NASA selects the next Artemis moonwalkers while SpaceX flies a Starship
Dec. 9, 2020 may well go down as a crucial day in America’s space history because of two separate but related events. One took place at the Kennedy Space Center. The other occurred in the skies over Boca Chica, Texas.
The last meeting of the National Space Council that Vice President Mike Pence is likely to preside over was conducted at the Kennedy Space Center. After the back patting over the progress the Trump administration has made in space policy and reports from various departments and agencies represented on the council, Pence announced the 18 astronauts who will comprise the Artemis Cadre. The first woman and the next man to walk on the moon will be drawn from this group.
The group of nine men and nine women, ethnically diverse, from a variety of backgrounds, is a mix of NASA veterans and rookies. Two, Victor Glover and Kate Rubins, are currently flying on the International Space Station (ISS). All will start training for missions to the moon, which will include instruction in field geology and other sciences.
Why select the next moonwalkers now, at least four years away from the next moon landing? Much of the reason is, frankly, political. By selecting the next Artemis astronauts, NASA has put a human face on the program. The idea is to make it harder for a future administration (i.e. Joe Biden’s) to cancel or even slow down the lunar program. Who would deny these American heroes a chance to push back the frontiers of space, to provide the world, ravaged by the pandemic, war and political acrimony, a reason for pride and joy?
The Artemis Cadre’s members also come from across the country, from a variety of states of the union. Every state has a congressional delegation who is very interested in seeing a favorite son or daughter go to the moon. Sen. Joni Ernst (R-Iowa) offered congratulations to Raja Chari, who hails from Cedar Falls, on Twitter. Members of Congress like Ernst will be more likely to vote for funds to see Artemis go forward as a result of the astronaut selection.
NASA Administrator Jim Bridenstine promised that the Artemis Cadre is only the beginning. Future astronauts will be selected as Artemis moonwalkers. Some will come from other, allied countries. The international aspect of Artemis provides America with a lot of soft political power. Other countries are said to be quite enthusiastic about the program, another argument that it should continue.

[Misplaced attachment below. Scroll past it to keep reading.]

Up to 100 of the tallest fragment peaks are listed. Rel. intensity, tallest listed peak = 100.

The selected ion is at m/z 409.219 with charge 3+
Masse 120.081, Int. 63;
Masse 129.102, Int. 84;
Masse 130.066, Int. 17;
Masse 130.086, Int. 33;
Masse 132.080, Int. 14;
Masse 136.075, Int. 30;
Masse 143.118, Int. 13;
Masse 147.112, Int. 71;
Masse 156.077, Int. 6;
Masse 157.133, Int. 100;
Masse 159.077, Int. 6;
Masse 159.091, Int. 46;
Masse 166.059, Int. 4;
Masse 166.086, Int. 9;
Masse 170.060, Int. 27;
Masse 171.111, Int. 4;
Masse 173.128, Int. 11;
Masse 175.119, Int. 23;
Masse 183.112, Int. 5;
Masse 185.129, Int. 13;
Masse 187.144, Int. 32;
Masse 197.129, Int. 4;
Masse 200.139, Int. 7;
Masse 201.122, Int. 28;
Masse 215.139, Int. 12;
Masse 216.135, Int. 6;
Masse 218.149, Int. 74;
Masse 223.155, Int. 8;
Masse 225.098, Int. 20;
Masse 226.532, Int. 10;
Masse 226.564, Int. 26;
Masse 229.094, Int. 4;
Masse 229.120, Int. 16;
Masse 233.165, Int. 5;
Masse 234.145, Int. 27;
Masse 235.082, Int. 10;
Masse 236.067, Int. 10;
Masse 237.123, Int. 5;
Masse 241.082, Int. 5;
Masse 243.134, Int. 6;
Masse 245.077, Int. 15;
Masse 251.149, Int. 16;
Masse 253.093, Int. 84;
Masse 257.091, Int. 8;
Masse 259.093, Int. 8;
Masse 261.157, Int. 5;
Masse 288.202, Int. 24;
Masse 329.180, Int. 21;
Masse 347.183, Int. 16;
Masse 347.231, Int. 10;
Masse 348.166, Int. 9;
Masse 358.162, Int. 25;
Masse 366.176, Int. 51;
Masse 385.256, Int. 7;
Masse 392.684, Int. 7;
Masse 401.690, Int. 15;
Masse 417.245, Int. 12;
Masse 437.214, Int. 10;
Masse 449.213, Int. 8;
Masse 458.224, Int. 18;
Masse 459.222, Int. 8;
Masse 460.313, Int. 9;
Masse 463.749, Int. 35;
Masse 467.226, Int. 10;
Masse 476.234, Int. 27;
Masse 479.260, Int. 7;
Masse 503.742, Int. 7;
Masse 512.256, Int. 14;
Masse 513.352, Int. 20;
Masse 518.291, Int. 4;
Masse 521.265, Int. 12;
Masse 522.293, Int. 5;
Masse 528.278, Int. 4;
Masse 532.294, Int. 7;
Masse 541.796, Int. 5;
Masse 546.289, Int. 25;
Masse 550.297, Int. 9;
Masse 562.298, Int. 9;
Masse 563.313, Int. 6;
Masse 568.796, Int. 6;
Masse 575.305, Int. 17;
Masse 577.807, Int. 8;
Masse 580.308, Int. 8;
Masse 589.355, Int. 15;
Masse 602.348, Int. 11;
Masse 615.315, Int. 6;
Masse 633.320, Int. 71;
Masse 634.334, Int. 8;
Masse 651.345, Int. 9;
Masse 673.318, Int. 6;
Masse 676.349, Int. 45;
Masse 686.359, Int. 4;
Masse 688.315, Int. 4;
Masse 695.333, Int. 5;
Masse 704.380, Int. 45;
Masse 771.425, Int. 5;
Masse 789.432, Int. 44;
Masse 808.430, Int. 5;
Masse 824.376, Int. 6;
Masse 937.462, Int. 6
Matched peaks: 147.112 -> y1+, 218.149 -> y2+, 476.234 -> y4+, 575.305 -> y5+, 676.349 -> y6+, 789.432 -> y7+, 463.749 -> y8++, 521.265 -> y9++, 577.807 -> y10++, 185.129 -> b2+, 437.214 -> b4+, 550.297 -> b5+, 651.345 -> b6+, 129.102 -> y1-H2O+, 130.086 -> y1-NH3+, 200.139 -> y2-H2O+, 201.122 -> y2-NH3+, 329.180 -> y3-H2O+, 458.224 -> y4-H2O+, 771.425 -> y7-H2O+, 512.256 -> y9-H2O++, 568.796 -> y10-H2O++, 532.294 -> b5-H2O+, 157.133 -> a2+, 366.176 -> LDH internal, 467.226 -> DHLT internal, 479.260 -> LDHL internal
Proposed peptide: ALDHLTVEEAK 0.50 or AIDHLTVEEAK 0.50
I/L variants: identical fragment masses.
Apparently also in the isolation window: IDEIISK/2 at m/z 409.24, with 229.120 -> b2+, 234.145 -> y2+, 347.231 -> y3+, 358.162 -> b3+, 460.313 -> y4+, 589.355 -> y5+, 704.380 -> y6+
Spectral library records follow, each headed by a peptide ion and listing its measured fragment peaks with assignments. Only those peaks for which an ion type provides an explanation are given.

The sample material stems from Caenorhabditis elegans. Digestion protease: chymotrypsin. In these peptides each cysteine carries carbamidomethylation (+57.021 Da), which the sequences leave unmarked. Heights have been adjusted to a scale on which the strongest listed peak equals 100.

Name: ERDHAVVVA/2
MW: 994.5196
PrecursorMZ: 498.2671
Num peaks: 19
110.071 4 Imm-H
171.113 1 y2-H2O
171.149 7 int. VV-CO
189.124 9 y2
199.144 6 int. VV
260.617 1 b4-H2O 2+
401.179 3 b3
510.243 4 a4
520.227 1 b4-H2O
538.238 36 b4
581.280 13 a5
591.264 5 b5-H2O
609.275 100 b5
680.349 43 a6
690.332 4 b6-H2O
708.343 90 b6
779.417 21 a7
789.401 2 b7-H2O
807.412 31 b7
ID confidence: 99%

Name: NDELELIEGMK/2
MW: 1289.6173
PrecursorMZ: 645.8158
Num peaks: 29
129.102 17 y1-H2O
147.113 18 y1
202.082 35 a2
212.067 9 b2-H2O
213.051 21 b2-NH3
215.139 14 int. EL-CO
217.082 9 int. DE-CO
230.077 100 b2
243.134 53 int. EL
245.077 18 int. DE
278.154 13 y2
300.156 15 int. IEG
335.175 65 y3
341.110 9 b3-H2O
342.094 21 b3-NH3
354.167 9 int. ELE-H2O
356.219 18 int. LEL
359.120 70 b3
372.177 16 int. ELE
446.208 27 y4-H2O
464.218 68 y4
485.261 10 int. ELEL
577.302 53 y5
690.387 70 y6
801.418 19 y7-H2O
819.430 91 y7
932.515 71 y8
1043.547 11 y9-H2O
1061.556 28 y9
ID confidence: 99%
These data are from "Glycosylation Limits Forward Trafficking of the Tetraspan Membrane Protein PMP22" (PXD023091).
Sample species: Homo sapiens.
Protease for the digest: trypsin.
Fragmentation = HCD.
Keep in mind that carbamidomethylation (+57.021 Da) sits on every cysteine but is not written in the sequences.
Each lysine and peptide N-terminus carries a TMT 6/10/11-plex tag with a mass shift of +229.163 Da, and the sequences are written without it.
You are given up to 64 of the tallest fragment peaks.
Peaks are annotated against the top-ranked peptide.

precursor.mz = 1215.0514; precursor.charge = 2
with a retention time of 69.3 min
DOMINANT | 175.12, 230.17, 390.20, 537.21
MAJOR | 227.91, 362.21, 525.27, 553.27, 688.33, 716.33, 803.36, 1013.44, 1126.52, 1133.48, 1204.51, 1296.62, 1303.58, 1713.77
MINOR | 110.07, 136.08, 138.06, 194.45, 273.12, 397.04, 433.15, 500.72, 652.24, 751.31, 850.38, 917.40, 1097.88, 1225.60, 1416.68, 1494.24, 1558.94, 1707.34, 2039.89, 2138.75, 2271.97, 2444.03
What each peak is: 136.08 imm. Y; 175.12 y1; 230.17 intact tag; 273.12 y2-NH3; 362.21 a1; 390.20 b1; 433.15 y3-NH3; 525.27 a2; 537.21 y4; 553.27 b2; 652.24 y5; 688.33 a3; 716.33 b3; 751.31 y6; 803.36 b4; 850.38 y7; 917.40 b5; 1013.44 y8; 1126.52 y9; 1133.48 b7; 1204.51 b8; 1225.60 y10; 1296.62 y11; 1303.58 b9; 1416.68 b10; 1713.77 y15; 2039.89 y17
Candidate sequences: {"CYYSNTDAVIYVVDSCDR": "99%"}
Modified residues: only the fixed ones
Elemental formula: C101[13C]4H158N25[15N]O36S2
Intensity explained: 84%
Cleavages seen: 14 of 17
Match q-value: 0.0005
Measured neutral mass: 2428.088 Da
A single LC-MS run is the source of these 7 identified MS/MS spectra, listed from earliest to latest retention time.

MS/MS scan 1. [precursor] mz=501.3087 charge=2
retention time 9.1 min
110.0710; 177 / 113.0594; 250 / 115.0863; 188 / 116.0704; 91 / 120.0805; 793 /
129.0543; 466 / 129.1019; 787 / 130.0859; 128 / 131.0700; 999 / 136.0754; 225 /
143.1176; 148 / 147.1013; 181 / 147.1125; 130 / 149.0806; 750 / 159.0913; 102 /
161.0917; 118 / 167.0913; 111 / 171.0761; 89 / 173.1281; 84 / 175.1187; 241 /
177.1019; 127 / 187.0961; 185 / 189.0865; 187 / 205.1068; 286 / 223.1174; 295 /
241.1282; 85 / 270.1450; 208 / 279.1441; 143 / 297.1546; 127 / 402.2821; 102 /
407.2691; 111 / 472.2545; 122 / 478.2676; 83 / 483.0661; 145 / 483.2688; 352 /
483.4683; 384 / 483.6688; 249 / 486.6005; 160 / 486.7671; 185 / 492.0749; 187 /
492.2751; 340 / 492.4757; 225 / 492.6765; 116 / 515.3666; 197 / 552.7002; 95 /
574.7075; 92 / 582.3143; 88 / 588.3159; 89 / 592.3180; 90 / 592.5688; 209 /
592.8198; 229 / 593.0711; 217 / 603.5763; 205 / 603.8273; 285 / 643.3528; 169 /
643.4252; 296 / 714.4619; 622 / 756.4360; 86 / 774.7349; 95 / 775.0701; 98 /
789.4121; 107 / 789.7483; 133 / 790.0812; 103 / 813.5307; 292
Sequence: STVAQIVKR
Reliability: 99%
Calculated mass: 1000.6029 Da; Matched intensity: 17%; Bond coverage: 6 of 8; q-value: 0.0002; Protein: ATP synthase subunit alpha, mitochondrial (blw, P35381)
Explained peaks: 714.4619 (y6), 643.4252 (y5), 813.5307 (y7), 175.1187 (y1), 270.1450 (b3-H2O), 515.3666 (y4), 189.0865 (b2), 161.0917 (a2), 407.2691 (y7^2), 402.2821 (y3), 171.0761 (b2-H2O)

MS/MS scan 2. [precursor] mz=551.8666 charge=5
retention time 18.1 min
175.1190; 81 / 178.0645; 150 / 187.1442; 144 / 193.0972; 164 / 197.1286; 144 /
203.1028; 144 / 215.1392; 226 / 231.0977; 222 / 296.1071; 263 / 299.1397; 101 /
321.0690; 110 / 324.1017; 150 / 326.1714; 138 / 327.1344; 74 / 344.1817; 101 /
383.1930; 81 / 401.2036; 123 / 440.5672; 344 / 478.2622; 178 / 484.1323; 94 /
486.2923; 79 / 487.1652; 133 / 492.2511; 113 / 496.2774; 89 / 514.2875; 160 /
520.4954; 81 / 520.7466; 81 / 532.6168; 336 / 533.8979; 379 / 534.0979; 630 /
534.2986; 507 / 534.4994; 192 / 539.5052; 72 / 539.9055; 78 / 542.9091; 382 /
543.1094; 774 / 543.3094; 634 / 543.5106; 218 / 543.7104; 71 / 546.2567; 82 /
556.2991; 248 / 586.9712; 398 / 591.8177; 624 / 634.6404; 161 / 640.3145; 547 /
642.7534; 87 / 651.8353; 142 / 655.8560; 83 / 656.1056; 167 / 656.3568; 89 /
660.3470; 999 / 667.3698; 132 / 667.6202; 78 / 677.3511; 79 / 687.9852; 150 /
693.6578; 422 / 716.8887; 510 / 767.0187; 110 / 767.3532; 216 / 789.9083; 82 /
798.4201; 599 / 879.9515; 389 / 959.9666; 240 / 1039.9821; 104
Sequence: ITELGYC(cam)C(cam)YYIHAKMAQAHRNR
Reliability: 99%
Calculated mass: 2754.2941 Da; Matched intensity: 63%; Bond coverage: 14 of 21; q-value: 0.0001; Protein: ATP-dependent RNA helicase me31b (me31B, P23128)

In the meantime, at the SpaceX test facility in Boca Chica, Elon Musk and his engineers were writing space history again. The SN8 (Serial Number 8), the prototype of the Starship rocket, rose in the skies over Texas. As the Starship rose, first one, then two, then finally all three of its Raptor engines cut out. The rocket, a huge, stainless steel tower, presented its belly to the ground as it plunged down, using air resistance to slow itself.
At the last minute, the Starship flipped, presented its tail to the ground and reignited all three Raptor engines. However, the rocket came in too hot and exploded on impact. Nevertheless, the test was an almost complete success, deriving data that SpaceX will use for the next prototype, the SN9. As Musk tweeted, “Fuel header tank pressure was low during landing burn, causing touchdown velocity to be high & RUD, but we got all the data we needed! Congrats SpaceX team hell yeah!!”
An RUD, by the way, is a “Rapid unplanned disassembly,” i.e. an explosion.
NASA is observing the tests of the SpaceX Starship with keen interest. A version of the Starship is in the running for the Human Landing System, the 21st century moon lander that could carry members of the Artemis Cadre to the lunar surface. The full Starship/Superheavy stack could, with refueling in Earth orbit, take a hundred tons of people and cargo to the moon or Mars.
The selection of the Artemis Cadre and the first flight test of the Starship proves that progress is being made toward the day when human beings will return to the moon. Tangible events, more than the pronouncements of politicians and bureaucrats, argue that the Artemis program is real and should be continued. One cannot contend against success. But more such needs to happen before human beings walk on the moon again.
Mark Whittington, who writes frequently about space and politics, has published a political study of space exploration entitled Why is It So Hard to Go Back to the Moon? as well as “The Moon, Mars and Beyond.” He blogs at Curmudgeons Corner. He is published in the Wall Street Journal, Forbes, The Hill, USA Today, the LA Times and the Washington Post, among other venues.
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